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Faculty + Staff Profiles

Mona Ghandi

Mona Ghandi

Assistant ProfessorArchitectureDirector, Morphogenesis Lab 509-335-5539 Daggy Hall 313 PO Box 642220

Mona Ghandi is an architect, researcher, and educator who graduated from the University of California, Berkeley. She is an assistant professor of architecture and the director of Morphogenesis Lab at Washington State University. She has extensive experience in emerging technologies and their role in advancing innovative design and alternative models of building delivery to improve the quality of life.

Her research focuses on the Architecture of Emotive Intelligence which examines the role of AI, machine learning, robotics, and adaptive architecture in improving sustainability and well-being in buildings. Her research aims to create cyber-physical adaptive spaces that can respond to the user’s physiological and psychological needs based on biological and neurological data in real-time. Her focus is on smart systems that create adaptive and user-oriented spaces using affective computing. Through artificial intelligence, she seeks to create spaces that can learn from the user’s behavioral patterns in real-time, enhance environmental quality, reduce user’s anxiety and depression, and promote more flexible, human-centered designs.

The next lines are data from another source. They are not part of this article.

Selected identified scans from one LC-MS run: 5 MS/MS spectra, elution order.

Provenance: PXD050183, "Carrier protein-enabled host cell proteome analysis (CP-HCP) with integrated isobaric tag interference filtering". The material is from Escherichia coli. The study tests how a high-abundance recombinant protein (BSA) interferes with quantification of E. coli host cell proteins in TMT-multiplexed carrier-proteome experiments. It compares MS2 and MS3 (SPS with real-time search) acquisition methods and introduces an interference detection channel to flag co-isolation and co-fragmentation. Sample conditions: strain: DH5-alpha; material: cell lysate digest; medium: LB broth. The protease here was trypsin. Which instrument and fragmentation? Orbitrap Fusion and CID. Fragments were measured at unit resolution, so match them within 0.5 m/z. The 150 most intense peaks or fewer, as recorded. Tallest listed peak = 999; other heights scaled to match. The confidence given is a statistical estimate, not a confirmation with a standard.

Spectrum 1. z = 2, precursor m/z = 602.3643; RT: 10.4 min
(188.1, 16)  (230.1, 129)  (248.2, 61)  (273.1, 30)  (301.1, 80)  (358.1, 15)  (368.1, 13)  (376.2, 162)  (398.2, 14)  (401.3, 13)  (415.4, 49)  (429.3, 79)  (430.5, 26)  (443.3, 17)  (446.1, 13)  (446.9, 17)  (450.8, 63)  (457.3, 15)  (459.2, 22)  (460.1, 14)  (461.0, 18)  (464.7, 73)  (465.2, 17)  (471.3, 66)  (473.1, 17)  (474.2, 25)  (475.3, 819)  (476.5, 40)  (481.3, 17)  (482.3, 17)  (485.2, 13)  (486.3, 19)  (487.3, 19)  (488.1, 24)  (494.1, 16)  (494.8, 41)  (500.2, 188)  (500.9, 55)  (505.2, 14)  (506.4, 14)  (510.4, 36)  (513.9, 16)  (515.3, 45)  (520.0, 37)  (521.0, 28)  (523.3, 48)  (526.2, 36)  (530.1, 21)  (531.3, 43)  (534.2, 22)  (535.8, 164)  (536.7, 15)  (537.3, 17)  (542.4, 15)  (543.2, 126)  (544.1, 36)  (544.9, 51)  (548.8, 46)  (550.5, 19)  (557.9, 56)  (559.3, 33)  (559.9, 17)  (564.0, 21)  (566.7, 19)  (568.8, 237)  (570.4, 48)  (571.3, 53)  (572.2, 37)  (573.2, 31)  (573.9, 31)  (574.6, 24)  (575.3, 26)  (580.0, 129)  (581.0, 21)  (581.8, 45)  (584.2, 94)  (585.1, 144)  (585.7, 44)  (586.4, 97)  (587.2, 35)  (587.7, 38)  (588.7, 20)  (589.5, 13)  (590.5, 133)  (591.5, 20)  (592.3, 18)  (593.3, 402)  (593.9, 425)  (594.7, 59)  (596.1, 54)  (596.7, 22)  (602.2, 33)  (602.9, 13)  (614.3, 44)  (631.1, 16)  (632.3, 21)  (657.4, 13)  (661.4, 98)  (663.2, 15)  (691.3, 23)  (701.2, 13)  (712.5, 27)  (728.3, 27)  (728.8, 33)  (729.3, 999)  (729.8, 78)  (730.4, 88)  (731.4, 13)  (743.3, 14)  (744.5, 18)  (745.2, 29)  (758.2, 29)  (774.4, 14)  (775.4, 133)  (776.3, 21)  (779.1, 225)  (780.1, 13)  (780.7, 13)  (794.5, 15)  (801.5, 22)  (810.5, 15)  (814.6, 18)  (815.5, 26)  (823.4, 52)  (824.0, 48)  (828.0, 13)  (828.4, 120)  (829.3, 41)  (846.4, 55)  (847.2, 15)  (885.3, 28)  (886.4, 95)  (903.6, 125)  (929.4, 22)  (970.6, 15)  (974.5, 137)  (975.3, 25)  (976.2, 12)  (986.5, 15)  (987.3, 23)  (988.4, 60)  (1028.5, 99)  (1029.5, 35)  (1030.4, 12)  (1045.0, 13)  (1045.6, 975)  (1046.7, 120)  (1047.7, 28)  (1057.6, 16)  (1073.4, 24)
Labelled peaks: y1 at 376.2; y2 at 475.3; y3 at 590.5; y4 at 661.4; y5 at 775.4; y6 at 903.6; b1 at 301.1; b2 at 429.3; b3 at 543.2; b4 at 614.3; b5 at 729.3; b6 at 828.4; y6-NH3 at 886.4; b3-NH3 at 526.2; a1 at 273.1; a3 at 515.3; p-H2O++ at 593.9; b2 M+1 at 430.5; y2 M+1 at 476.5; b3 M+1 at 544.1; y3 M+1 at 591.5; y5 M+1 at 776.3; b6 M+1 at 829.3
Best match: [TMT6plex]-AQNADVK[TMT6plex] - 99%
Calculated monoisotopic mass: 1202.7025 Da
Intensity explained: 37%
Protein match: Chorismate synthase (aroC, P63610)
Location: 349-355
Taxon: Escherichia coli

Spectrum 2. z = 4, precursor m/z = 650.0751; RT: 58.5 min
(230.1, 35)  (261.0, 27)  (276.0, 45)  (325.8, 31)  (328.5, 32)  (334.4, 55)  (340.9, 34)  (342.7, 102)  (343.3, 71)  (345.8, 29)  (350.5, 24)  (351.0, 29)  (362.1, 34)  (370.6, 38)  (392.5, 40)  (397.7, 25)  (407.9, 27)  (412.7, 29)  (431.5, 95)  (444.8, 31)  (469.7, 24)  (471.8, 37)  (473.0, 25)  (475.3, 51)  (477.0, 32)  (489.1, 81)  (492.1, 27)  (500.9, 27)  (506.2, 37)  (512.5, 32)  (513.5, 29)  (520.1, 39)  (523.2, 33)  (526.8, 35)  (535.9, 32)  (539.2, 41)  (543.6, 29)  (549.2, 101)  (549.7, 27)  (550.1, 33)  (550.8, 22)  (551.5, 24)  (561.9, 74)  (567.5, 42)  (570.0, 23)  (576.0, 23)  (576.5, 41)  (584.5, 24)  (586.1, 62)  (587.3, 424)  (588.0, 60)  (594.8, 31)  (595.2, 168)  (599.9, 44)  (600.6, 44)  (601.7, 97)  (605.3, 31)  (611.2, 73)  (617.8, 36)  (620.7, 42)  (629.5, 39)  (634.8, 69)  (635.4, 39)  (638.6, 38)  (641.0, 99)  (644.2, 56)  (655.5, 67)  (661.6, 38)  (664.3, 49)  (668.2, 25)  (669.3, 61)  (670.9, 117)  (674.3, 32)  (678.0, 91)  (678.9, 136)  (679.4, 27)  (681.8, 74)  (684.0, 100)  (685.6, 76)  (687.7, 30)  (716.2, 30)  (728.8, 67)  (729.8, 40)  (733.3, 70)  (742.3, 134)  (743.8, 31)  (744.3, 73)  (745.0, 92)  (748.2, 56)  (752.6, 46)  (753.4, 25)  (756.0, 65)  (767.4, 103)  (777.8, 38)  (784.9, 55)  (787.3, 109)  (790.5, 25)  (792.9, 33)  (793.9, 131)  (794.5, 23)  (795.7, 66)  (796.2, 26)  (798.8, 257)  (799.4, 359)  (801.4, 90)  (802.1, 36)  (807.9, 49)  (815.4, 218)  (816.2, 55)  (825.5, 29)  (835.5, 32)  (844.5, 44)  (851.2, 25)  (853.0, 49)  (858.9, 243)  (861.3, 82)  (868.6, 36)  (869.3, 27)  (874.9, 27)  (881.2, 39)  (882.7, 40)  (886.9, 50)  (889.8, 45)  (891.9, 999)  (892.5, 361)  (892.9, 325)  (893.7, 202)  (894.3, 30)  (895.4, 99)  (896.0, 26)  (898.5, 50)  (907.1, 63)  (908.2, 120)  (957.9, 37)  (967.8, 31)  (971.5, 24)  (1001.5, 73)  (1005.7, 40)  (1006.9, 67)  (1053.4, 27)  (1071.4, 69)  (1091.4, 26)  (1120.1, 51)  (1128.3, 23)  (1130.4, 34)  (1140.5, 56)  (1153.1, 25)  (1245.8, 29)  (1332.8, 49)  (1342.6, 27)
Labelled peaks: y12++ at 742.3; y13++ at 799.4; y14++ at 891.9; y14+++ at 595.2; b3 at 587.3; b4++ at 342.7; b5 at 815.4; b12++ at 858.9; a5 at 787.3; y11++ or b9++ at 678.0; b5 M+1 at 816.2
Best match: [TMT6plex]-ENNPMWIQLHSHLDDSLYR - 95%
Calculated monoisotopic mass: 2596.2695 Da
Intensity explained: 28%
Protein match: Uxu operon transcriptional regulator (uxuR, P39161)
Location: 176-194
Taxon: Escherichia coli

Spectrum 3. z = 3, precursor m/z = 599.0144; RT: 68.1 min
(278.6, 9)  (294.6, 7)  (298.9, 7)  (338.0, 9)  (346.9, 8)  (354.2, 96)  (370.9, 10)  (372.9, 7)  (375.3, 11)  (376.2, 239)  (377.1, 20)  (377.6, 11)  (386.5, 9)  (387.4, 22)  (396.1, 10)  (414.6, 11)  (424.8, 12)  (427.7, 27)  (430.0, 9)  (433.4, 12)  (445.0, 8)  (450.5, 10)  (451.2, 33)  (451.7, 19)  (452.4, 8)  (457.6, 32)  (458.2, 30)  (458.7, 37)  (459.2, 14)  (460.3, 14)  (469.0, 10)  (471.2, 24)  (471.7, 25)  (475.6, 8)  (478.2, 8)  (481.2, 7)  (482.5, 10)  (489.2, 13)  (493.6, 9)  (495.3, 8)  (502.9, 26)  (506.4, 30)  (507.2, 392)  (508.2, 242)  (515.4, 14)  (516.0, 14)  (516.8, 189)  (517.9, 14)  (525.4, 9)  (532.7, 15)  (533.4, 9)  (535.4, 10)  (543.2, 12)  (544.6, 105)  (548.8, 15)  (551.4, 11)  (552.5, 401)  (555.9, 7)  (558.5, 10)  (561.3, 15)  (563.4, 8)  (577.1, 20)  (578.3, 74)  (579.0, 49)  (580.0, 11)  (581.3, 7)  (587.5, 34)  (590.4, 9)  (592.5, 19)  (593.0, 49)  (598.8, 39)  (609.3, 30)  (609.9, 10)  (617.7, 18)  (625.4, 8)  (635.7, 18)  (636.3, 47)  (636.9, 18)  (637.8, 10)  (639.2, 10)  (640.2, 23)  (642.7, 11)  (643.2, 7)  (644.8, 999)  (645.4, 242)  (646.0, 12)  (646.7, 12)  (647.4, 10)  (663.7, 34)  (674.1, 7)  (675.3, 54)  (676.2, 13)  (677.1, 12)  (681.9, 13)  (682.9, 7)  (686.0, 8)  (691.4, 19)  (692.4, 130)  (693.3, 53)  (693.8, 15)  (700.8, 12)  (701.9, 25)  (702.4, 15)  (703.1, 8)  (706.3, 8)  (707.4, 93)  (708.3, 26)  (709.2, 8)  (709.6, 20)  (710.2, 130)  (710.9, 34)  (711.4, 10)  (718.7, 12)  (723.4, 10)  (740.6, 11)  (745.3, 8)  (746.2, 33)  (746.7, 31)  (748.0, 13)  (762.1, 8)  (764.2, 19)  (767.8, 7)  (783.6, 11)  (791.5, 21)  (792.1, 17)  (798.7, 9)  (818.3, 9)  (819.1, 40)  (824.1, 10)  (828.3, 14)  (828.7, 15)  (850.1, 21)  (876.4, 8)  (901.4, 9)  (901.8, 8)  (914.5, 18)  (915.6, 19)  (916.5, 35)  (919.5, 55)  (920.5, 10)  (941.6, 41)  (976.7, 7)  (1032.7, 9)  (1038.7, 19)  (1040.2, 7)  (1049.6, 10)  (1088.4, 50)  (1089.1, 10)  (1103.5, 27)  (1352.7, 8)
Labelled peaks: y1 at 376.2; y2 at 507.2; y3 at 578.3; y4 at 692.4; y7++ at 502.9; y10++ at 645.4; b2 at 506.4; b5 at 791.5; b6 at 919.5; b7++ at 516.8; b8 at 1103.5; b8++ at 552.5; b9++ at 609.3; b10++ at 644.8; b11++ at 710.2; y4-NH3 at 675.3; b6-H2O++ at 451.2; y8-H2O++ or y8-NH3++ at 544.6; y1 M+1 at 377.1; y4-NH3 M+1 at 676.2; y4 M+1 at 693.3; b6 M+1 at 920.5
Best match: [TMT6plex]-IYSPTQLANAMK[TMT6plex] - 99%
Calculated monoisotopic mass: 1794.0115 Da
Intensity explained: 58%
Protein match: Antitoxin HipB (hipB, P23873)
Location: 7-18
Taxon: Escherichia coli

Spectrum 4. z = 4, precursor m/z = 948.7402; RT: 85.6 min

She has taught a wide range of studios and lecture courses focusing on advanced computational technologies, data-driven design, simulation, robotics, Virtual|Augmented reality, digital fabrication, and responsive and adaptive architecture both at the graduate and undergraduate levels at WSU, UC Berkeley, and Ohio University. She has more than twelve years of professional experience ranging over residential, commercial, industrial, urban, and landscape projects working with NADAAA, Emerging Objects, VAV Studio, and MEM Architecture.

Her work has been recognized with several awards, with the last one from the Vilcek Foundation Prize for creative promises in Architecture. This prestigious award is given annually to encourage and support emerging to mid-career immigrant artists and scientists who have demonstrated exceptional achievements early in their careers, which can have lasting contributions to American society. Her work was exhibited in different national and international exhibitions such as the Venice Biennale of Architecture, Bellevue Arts Museum, Melbourne Design, Latrobe Regional Gallery Hub, and AIA Spokane Award Gala. Her work has been published in numerous global publications and has also been presented and published in major design national and international conferences. The outcome of her work has been featured in the The New York Times, 1889 Washington Magazine, Architectural Record, The Inlander, and The Spokesman-Review, to name a few